As another contrasting example of meat cutting, the illustrations of cutting used in North Carolina are reproduced here-with. These may also be considered typical in many of the southern states.
The hindquarter, Illustration No. 40, shows an exceptionally long cut loin. At the same time, a great portion of the flank usually remaining on the sirloin, is left on the flank. A very large rump is cut and it will be noted that No. 4, the aitch bone of the rump, is sold as soup meat. Another peculiar cut is No. 8 which is usually sold as rib steak.
The forequarter, however differs considerably from the typical meat cutting methods employed elsewhere. For instance, all of the ribs, the rib roasts, and part of the chuck are cut very short and sold as rib steaks. A part of the chuck is sold for either steaks or roasts.
No. 5, the small brisket is also called brisket stew. No. 4 is called round roasts. In New York, this would be called “cross rib” roast, and in Chicago, a major part of No. 4 would be considered round bone shoulder roasts or arm cut roasts. This method of meat cutting is demanded by the trade in that locality and shows how the demand influences the various cutting methods. Another meat cutting method used in North and South Carolina is shown in Illustration Nos. 42 and 43, which differs somewhat from the last method described.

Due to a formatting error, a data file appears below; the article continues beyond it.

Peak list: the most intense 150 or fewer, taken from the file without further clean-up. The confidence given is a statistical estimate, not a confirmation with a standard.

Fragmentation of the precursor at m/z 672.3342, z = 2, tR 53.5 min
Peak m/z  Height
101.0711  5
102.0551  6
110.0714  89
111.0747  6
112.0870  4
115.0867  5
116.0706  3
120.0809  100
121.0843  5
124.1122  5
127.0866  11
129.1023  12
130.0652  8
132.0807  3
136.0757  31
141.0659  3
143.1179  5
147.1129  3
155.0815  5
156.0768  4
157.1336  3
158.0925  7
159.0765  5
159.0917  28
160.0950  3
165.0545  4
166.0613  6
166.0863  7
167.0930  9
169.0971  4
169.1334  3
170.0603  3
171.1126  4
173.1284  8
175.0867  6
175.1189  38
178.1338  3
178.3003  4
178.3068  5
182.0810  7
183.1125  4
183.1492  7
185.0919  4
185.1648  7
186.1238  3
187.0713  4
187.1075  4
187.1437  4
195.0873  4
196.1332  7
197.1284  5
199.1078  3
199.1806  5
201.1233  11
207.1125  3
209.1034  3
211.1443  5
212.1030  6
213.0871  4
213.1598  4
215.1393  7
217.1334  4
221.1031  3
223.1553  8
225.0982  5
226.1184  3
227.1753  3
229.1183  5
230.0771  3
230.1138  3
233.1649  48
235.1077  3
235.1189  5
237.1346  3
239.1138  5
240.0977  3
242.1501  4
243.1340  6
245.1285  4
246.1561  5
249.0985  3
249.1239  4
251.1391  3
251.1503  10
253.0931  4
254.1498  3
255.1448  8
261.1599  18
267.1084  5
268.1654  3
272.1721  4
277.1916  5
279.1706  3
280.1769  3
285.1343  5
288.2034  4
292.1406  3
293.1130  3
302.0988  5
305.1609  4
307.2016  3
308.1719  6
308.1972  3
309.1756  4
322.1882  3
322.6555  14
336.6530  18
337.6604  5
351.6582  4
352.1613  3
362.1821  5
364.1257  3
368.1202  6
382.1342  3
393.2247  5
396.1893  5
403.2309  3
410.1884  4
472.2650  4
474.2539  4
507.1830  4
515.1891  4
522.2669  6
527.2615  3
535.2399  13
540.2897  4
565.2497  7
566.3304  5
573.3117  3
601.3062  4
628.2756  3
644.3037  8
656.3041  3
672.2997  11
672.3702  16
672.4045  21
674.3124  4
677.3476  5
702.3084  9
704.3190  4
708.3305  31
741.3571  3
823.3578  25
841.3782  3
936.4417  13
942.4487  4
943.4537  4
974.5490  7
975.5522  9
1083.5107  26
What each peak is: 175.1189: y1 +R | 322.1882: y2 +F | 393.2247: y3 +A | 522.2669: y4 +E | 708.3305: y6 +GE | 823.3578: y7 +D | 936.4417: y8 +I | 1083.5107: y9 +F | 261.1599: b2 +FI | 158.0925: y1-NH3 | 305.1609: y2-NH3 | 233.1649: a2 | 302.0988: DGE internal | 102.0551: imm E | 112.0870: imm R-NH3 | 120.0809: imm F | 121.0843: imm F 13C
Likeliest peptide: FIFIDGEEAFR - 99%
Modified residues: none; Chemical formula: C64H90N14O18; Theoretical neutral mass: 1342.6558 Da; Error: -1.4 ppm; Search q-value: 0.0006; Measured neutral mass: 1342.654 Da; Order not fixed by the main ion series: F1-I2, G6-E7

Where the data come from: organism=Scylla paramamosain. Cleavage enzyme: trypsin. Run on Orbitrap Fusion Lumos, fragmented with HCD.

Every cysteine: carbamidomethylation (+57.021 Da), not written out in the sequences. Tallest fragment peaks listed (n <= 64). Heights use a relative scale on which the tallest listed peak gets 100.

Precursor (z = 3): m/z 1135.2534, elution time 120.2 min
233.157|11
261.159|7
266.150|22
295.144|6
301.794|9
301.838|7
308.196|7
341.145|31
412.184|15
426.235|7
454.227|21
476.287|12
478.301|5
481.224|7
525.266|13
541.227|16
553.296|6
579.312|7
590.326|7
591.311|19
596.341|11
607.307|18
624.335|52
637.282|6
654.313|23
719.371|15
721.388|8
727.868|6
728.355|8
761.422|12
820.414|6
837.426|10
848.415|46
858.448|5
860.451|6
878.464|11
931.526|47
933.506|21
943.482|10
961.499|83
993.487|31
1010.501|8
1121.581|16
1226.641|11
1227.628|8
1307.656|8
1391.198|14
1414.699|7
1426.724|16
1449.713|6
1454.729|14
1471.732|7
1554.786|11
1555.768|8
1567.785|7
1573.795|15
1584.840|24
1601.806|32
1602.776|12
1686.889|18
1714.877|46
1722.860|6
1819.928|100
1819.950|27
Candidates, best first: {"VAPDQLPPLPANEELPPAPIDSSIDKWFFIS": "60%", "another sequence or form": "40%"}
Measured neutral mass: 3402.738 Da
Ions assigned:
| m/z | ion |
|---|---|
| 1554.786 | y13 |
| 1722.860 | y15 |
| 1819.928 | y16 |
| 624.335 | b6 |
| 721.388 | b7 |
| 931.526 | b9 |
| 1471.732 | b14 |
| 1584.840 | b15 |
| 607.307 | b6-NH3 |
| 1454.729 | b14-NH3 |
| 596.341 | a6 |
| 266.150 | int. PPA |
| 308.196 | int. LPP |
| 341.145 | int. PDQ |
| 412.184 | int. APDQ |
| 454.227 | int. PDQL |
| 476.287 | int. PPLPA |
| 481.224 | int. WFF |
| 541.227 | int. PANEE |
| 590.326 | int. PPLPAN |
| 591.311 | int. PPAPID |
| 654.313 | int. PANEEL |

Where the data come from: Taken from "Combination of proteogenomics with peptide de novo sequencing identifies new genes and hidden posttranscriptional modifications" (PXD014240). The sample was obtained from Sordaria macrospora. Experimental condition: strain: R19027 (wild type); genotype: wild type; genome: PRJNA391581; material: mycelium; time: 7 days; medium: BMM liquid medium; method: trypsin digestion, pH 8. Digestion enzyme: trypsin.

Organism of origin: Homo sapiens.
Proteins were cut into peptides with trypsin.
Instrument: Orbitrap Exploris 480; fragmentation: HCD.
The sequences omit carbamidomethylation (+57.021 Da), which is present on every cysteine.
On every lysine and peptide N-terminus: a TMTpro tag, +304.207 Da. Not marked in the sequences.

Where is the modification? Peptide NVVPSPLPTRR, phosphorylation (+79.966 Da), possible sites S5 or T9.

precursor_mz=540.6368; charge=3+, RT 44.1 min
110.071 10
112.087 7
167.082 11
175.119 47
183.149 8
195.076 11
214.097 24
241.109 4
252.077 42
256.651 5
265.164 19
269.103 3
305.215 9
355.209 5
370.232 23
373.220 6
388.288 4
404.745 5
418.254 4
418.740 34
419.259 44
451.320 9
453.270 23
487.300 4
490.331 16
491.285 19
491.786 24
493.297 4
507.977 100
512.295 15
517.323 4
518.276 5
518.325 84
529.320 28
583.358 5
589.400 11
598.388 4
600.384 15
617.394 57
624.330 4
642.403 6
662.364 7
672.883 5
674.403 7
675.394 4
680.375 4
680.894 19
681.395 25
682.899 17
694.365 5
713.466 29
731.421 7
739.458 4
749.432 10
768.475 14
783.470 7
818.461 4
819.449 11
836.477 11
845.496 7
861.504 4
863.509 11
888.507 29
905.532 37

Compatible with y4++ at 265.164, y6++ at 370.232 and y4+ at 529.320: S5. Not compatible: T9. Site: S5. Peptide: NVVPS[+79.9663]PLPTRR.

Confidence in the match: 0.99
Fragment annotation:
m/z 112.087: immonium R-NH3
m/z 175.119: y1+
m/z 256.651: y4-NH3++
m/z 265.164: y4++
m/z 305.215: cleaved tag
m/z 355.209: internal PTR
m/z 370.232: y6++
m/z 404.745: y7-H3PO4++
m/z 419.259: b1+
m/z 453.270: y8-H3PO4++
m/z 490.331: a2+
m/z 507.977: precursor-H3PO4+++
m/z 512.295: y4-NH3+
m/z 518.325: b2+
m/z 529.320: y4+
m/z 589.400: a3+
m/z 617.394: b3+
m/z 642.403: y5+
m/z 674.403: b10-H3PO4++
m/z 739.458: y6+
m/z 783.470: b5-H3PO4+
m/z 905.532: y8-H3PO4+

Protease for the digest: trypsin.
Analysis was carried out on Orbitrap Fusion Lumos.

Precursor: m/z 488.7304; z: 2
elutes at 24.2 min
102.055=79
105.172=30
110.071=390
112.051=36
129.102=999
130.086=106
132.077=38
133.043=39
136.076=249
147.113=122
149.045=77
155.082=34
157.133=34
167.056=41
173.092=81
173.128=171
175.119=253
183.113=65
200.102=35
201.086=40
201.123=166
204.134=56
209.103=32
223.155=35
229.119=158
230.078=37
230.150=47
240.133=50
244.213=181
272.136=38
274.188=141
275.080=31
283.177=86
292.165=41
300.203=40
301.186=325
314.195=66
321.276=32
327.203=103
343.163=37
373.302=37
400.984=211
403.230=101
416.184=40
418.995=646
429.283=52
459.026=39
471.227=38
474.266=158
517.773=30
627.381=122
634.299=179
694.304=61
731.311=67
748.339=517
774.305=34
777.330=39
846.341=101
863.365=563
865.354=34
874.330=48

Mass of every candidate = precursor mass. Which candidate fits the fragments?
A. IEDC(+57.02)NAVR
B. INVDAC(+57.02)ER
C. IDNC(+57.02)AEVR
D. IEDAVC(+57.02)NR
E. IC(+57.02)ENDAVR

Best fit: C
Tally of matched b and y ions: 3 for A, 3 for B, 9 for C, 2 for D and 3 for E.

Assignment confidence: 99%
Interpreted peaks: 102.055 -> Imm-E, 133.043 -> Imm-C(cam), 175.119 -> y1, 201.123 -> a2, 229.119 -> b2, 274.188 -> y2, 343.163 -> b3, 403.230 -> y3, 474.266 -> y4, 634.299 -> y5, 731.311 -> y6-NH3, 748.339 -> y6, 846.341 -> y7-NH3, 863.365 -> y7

The hindquarter, again, shows an exceptionally large rump and a very large flank. It indicates that this locality must. have a demand for rump roast. In the forequarter, the ribs are cut exceptionally long and sold as rib roasts. Cut No. 4 is called flank stew. Cut No. 5 is called plate stew and No. 6, brisket stew, indicating that there is also a considerable demand for stew meats in that locality. Cut No. 7 is called arm pot roast and the fore shank, No. 8 is sold as soup meat.